Flight of the Intruder- page 5 | Photos | Air & Space Magazine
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(Courtesy Dave Cable and Stuart Johnson)

Flight of the Intruder

Their assignment, 45 years ago: Drop mines over Vietnam, something no jet had ever done.

Mining Mission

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(Courtesy Dave Cable and Stuart Johnson)

On the night of the mining mission, “I remember we had a quarter moon,” recalls Eugene “Red” McDaniel (far right), who was a Lieutenant Commander at the time. “We got the briefing and prepared, and I know the aerodynamics of the mines were something we had not expected. They aren’t very sleek for jet aircraft.” (McDaniel would be shot down in May 1967, and would spend the next six years as a P.O.W. in North Vietnam's "Hanoi Hilton" and other prisons. He wrote about his experiences in Scars & Stripes.)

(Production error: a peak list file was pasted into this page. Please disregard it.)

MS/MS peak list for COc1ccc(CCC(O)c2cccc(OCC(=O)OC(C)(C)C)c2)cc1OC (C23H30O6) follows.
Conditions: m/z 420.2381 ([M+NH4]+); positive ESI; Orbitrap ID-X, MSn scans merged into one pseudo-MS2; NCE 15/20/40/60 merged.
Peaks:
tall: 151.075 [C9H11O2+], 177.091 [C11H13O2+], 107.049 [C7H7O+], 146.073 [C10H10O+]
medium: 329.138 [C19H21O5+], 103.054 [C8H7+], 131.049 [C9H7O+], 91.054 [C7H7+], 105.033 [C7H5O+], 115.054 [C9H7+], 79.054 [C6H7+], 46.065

"We went 'feet dry' [over enemy territory] and were in there, doing what we had to do, maybe three or four minutes, not long," says Cable (second from right). "We released the mines—thump, thump, thump, thump—wrapped into a hard turn and got out of there, back to 'feet wet.'"

"The nerve-wracking part of it," says Leonard, "was that we would be going low into a heavily defended target. We're kind of set up to get shot at. The intelligence center showed lots of flak sites."

While Leonard doesn't remember much anti-aircraft fire, others have different memories: "It depends on where you were in the string of planes," says navigator Stuart Johnson (third from right). "My part of this action terminated when the first mine came off the airplane. We plotted a heading on which to approach, and then we plotted a release point, all done by the computer. Once I got the airplane to that release point and heard the first mine come off the airplane, I was essentially a passenger from there on in. So I took my head out of my radar scope and was looking around. The initial planes that made their runs attracted very little gunfire because it was a total surprise. But by the time the sixth or seventh plane started through, there was quite a bit of anti-aircraft fire, but it was all over our heads. They had no idea we were at 300 feet. They were shooting at 1,500, 2,000, 3,000 feet."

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